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September 2021   Volume 19, Number 9        
 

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Should Your Business Be Looking into Vision Insurance?

Vision disorders cost U.S. businesses an estimated $8 billion annual in lost productivity.

How much do they cost your company? With costs starting at as little as $5 per month per employee, vision benefits pay big dividends in improved morale, health, and productivity.

Employers can provide vision benefits through group vision insurance or a discount vision plan.

Group vision insurance works like other employer-provided qualified benefits. Most plans cover exams, glasses, contact lenses and more. You can also opt to include dependent coverage as well as coverage for popular vision-correction services, such as LASIK.

A discount vision plan is not insurance but gives members discounts on eye care services from participating providers. Members (or their employers) pay an annual membership fee and receive a card that entitles them to discounts.

No-cost benefits with voluntary plans. You can structure your vision benefits to be either employer-paid or voluntary, in which participating employees pay the entire cost. A voluntary plan gives your employees the advantage of group pricing and convenient payroll deduction payments, at absolutely no cost to your firm.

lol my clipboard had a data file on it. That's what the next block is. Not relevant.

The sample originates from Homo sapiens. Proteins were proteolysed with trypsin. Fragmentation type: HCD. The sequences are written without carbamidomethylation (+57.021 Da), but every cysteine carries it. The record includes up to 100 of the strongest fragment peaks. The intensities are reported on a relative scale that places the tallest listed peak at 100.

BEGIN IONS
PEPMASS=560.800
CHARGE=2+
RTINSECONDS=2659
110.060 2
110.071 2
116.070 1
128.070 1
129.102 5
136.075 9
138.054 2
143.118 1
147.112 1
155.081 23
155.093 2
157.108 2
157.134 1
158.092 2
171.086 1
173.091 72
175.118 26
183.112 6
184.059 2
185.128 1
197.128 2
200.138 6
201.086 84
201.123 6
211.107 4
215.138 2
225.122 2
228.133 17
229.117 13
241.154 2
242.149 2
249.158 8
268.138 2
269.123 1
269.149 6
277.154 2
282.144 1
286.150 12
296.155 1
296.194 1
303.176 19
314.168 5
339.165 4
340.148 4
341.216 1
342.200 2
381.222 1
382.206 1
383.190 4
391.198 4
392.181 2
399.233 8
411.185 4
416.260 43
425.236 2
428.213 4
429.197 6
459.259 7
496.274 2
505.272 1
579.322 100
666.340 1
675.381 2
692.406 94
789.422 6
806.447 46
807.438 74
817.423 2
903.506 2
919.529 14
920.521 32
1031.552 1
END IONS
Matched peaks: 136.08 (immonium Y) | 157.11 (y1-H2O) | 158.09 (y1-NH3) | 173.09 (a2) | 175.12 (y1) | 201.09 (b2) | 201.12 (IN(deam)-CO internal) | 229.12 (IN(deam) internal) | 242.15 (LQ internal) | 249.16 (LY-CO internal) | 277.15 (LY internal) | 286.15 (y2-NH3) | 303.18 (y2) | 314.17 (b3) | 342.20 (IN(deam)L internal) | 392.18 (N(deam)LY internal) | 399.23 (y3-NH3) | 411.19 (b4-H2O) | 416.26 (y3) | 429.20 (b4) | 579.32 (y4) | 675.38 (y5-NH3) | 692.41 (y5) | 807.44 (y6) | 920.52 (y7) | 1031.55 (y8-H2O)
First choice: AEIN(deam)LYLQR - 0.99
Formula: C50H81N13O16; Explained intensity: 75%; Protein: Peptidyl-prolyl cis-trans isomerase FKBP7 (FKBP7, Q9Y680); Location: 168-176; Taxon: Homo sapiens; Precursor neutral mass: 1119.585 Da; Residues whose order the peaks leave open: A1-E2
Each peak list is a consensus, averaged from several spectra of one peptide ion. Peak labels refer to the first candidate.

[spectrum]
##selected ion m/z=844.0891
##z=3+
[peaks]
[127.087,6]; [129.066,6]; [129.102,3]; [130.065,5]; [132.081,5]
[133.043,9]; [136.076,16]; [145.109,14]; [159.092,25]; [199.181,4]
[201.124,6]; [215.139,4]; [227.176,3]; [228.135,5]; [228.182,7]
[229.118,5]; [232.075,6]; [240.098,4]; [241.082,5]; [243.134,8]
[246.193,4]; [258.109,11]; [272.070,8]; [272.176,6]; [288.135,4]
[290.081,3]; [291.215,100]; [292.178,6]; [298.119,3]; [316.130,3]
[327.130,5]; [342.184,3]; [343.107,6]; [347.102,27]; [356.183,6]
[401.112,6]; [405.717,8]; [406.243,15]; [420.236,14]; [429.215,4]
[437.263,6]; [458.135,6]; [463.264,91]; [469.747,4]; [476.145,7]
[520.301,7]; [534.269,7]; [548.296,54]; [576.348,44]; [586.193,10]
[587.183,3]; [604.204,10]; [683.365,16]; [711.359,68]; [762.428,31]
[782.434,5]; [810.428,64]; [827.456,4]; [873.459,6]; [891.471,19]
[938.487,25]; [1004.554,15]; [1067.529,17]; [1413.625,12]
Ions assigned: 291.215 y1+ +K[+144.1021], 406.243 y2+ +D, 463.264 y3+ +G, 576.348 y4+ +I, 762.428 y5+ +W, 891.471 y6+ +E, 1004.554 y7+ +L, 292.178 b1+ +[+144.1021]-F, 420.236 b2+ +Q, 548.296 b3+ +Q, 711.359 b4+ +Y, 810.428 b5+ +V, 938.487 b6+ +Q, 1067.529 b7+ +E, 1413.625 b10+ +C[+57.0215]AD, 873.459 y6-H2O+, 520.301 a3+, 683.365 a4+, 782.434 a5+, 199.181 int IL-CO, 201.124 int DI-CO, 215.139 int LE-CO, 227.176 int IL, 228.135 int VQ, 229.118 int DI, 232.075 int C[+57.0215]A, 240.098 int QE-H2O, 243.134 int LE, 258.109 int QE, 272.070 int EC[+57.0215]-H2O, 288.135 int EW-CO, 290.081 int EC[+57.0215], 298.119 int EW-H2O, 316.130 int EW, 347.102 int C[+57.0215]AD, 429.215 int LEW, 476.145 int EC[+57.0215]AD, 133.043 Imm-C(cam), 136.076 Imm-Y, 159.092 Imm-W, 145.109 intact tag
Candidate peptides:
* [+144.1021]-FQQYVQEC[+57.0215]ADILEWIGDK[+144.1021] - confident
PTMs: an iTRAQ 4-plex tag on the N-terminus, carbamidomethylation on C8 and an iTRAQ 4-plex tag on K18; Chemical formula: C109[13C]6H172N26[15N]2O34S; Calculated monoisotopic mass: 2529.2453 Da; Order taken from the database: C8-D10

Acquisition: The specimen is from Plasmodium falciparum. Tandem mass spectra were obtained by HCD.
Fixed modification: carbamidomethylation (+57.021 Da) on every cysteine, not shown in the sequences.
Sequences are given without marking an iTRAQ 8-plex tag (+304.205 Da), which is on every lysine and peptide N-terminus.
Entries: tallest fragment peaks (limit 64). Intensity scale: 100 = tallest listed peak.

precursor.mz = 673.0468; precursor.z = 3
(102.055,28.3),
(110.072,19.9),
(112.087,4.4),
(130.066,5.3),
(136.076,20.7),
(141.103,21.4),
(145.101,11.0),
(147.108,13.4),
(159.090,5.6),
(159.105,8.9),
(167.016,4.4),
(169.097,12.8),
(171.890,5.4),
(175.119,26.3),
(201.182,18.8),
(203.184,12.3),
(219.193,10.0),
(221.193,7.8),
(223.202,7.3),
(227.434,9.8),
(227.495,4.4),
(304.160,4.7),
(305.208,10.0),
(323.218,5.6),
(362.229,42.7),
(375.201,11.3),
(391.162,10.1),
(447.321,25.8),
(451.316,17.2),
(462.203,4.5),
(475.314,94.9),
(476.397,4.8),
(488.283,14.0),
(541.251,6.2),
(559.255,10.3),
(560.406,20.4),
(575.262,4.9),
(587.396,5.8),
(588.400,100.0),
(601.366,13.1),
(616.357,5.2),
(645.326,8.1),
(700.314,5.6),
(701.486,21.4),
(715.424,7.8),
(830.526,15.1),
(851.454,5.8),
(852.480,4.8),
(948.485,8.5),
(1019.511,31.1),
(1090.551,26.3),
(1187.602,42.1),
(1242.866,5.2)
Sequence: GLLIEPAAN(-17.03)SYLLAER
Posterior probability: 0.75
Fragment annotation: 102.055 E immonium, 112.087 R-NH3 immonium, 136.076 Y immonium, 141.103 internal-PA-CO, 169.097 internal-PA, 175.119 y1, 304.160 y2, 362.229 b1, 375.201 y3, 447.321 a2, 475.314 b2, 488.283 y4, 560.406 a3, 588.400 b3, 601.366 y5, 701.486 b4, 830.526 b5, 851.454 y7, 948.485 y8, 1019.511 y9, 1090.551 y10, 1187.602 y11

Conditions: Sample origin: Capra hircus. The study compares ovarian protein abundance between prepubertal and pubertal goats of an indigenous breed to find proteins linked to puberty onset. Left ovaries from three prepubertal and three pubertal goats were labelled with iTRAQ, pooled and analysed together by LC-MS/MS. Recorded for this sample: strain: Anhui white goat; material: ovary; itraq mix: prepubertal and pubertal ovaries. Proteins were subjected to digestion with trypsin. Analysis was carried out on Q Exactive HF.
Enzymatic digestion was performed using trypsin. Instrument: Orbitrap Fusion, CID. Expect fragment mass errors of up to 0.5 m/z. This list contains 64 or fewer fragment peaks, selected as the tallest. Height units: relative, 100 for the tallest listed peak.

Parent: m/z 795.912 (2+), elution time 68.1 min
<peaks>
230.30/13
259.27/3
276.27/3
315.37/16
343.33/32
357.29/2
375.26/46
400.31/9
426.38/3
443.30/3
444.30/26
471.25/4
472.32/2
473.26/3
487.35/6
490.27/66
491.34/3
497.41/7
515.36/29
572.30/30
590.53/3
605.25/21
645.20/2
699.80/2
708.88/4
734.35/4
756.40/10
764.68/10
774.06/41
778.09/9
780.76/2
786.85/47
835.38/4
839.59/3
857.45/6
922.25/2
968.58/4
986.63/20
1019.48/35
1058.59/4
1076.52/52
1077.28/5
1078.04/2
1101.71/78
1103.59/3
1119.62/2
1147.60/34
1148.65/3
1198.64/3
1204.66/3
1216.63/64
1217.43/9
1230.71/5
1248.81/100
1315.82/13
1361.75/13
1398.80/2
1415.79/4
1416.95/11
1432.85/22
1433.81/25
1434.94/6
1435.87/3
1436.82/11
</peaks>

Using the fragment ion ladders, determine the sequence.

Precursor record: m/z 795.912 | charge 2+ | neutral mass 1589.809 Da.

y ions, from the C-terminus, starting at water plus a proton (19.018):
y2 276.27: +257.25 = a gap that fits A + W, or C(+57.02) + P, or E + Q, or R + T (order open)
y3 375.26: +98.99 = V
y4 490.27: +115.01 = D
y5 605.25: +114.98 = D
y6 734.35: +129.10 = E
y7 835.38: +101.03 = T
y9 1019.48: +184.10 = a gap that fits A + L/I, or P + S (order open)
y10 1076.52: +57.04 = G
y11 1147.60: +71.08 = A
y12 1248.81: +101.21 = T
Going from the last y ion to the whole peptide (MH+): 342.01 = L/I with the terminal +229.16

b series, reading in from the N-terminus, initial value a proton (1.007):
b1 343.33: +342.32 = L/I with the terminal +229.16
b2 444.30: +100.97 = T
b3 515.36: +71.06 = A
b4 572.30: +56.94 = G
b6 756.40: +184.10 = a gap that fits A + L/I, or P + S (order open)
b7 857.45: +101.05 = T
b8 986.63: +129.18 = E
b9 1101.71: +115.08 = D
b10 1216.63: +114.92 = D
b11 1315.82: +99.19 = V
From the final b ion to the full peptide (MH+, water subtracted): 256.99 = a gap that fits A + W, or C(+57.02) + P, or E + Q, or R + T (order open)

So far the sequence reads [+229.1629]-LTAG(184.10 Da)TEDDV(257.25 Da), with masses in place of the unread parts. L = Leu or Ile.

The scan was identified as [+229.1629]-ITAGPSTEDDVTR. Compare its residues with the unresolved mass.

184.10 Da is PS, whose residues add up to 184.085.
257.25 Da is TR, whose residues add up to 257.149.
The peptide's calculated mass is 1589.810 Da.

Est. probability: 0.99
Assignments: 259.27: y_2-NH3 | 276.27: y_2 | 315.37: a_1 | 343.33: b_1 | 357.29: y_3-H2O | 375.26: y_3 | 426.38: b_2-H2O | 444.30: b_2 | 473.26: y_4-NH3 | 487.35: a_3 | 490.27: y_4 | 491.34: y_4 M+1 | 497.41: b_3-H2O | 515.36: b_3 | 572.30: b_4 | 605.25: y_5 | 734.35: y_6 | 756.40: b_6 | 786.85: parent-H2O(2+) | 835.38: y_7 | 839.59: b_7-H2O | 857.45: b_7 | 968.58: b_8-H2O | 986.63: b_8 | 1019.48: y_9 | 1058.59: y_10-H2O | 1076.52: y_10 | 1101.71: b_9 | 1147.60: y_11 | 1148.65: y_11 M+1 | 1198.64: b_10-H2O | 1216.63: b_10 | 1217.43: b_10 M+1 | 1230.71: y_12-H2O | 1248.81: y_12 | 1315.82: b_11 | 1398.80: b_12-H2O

An estimated 11 million Americans have uncorrected vision problems, ranging from refractive errors (near- or far-sightedness) to sight-threatening diseases such as glaucoma or age-related macular degeneration. Vision insurance encourages people to take care of their vision and health. Regular eye examinations can also identify other health conditions, such as diabetes, that can affect the eyes even before an individual experiences noticeable symptoms.

Vision insurance plans have a yearly deductible for each enrolled member, and a co-payment each time a member accesses a service. Vision insurance generally covers the following basic services:

  • Annual eye examinations, including dilation
  • Eyeglass frames
  • Eyeglass lenses
  • Contact lenses
  • LASIK and PRK vision correction at discounted rates.

For those who don’t have employer-provided medical benefits, many individual medical plans offer vision coverage as an add-on. You can also buy a separate individual vision insurance policy.

Discount Vision Plans

A discount vision plan gives members access to discounts on eyecare services at fixed discounted rates after an annual premium or membership fee. The participant pays the total bill, less the applicable discount, at the time of service. Members must use eyecare providers who agree to discount fees. Unlike insurance plans, discount plans do not contract with providers, who may decline to accept the card at any time. For those who do not have vision insurance, however, a discount vision plan can offer valuable savings.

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In this issue:

This Just In

6 Ways to Help Deal with Labor Shortages

Should Your Business Be Looking into Vision Insurance?

12 Federal Laws Most Employee Health Plans Must Comply With

Paid Leave Expands During Pandemic, But Employees Fear Repercussions

 

 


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